The Week in Books, No. 33

In Young, Restless, Reformed: A Journalist’s Journey with the New Calvinists journalist Collin Hansen attempts to describe a trend within the “young” demographic (which he defines as high school through 30 somethings) toward a theology of faith that contains more depth, Biblical scholarship, and recognition of the profound holiness of God. Hansen interviews young people, pastors, theologians, and leaders, and gives the reader a good glimpse of the dynamism of Reformed thinking these days.

Although the author found that there is wiggle room in the definitions of terms surrounding this trend, he concludes that “Reformed theology…broadly emphasizes God’s sovereignty and the five Reformation solas (by grace alone, by faith alone, by Christ alone, by Scripture alone, for God’s glory alone).” At times throughout the book Hansen refers to Reformed thinking as Calvinist, although he acknowledges that some people are uncomfortable with the historical ramifications of that name, even as they embrace the theology of the five points of Calvinism which all basically point to God’s sovereignty and man’s inability to save himself. (I know that’s too reductionist, but I don’t want to get into a long discussion of the fine points right now, you can read the book if you’re interested).

One person Hansen interviews points out that the young people of the 1960s and 1970s were turned off by the staid worship of their parents, and thus founded the more touchy-feely, seeker-sensitive, “cheesy Christianity” type movements that the young people who grew up in the 1980s and 1990s are now reacting against by a return to theological depth. Hansen diagnoses the failings of “youth group culture” – that it’s by and large pretty lame and offers a watered down faith at best, and at worst a “Moralistic Therapeutic Deism” that fails to deeply engage and satisfy young people who are already dealing with a post-modern and nihilistic culture.

The response is not a return to staid tradition, but rather a rediscovery of theological principles grounded in scripture, and commitments to Biblical orthodoxy mixed with enthusiasm and vigor. I found the section on reformed Baptists to be interesting, and the section on Calvinist charismatics to be even more so. The latter includes people like C.J. Mahaney from Sovereign Grace ministries, who espouses Reformed theology but is not a cessasionist in regards to gifts like speaking in tongues, healing, and so forth. This type of Reformed thinking is spreading particularly in Latin America and other areas with a charismatic bent. Someone quoted in the book referred to Calvinist charismatics as “charismatics wearing seatbelts” in reference to their application of Biblical context and restraints on the alleged excesses that sometimes go along with charismatic practices.

Another chapter I found particularly intriguing is devoted to a new movement toward Reformed thinking in hip hop. I had no idea that there is an entire record label devoted to Calvinist rappers. The artists Hansen interviews talk about the structure of hip hop as being well-suited to communicating theology. One artist said, “The power of hip hop is because it’s primarily a lyrical medium. It has ability to communicate large amounts of information at one time. When you’re able to do that, you’re able to transmit a worldview.” I thought that was a good point, especially considering the negative worldview communicated in most of the genre, and thinking about how powerful a tool hip hop could be to reach demographics who don’t get much exposure to the things of God (and that includes the suburban kids who listen to it).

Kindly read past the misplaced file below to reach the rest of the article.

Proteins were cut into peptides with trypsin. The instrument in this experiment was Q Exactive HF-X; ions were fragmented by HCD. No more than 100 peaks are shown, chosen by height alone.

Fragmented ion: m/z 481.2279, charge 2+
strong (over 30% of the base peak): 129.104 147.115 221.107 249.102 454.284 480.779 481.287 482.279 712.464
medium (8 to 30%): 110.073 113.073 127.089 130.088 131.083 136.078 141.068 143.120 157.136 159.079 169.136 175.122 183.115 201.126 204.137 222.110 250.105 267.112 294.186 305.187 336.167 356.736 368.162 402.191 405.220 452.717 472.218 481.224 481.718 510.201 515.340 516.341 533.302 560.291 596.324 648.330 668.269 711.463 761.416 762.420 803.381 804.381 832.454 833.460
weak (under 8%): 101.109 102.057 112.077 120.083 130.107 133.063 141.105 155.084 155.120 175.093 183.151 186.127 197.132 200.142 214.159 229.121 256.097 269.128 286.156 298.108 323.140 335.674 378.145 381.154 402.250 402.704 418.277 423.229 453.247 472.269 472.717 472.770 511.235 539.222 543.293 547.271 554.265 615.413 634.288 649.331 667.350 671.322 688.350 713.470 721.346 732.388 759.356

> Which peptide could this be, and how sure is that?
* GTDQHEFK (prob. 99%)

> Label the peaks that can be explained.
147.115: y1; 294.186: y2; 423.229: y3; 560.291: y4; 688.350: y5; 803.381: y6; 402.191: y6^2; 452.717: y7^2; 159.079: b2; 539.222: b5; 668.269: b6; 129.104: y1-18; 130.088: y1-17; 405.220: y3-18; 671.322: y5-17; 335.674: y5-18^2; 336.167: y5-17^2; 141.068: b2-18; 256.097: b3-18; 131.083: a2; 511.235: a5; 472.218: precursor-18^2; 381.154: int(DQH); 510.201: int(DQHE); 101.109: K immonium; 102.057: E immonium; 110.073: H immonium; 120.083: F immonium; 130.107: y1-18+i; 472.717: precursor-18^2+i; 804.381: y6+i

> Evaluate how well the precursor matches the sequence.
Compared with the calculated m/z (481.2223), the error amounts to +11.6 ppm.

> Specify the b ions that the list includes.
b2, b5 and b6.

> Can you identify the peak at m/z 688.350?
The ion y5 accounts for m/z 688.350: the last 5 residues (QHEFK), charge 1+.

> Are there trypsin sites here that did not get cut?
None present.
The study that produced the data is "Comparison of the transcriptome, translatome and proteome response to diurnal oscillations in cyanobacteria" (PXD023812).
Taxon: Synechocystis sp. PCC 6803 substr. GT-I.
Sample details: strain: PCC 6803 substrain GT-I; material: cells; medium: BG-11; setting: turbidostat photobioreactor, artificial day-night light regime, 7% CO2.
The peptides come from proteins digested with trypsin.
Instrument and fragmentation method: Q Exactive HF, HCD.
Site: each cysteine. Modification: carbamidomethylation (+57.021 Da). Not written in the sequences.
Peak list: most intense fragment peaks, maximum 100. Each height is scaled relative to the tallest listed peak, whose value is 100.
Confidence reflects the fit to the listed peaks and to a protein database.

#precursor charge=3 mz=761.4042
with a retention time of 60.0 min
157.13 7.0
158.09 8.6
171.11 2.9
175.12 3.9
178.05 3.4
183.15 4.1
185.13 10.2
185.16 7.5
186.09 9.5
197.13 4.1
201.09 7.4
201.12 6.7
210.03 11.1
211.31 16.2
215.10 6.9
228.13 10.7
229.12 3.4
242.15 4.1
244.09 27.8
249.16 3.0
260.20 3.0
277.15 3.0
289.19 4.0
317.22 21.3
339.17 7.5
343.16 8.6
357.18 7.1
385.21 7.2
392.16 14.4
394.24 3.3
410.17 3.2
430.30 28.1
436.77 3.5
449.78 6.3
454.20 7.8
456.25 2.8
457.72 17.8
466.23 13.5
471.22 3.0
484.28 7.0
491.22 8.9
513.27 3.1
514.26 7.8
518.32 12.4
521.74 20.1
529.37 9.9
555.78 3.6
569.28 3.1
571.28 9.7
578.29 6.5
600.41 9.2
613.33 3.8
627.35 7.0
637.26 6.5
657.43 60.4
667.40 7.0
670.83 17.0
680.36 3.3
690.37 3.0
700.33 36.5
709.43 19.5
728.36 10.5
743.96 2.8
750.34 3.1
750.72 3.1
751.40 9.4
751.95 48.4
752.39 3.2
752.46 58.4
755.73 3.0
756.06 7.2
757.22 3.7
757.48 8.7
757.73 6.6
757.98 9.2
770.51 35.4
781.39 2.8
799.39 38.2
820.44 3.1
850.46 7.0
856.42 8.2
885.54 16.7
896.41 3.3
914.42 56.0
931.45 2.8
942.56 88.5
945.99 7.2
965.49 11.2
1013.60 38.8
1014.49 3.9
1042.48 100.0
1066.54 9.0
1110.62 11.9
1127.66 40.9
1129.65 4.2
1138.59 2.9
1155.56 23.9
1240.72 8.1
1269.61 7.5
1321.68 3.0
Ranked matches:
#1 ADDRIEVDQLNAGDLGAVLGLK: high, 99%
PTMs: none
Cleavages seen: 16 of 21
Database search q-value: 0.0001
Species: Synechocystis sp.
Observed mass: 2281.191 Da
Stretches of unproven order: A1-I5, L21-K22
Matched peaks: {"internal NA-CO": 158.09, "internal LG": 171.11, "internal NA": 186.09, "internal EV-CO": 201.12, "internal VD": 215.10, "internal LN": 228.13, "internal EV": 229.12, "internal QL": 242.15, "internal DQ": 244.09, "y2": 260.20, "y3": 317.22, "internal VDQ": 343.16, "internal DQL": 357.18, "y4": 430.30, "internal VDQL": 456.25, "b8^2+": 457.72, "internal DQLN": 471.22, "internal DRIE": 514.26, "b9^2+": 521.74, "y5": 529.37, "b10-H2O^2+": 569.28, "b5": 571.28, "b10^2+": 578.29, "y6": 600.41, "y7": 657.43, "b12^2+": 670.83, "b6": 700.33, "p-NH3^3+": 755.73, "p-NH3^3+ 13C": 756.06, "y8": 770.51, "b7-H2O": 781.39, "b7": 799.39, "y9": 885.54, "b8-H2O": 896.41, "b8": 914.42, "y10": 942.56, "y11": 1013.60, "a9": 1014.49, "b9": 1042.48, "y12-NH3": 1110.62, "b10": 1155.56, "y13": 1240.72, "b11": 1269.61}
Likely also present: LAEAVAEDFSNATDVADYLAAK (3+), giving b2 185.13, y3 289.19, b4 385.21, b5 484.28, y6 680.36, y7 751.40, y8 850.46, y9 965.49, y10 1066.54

Overall I thought this book was well-researched, well-written, and would be a good book for you to read if you’re involved in ministry or interested in cultural studies.

Unlike Indu Sundaresan’s first two novels, “The Twentieth Wife” and “Feast of Roses,” her latest work, The Splendor of Silence takes place during World War II rather than the India of the Mughal Empire. Frankly, I enjoyed the first two books more. I thought the bookend structure of “The Splendor of Silence” was clumsy (young girl doesn’t know who she is so she retreats to a beach house and reads a letter than informs her of her past) and has been done before ad nauseum (heck, it was even done better in Divine Secrets of the Ya-Ya Sisterhood). It’s unfortunate that Sundaresan started off that way, because the actual story is well done and would have stood better on it’s own without the literary device bookends.

Although I was familiar with the basic history of India under British rule and the struggle for Indian independence, reading about how that world impacted individuals resonated with me far more. I don’t think I had really grasped before how shocking and disgusting the level of racism and condescension was – the policies and prejudices described in this book seem so backward that it’s difficult to imagine those attitudes persisting so far into the 20th century. It also made me realize that it wasn’t really that long ago that similar attitudes, policies, and prejudices were officially sanctioned in America too.

I’d recommend “The Splendor of Silence” if you’re interested in India, but again I’d recommend “Feast of Roses” and “The Twentieth Wife” more highly.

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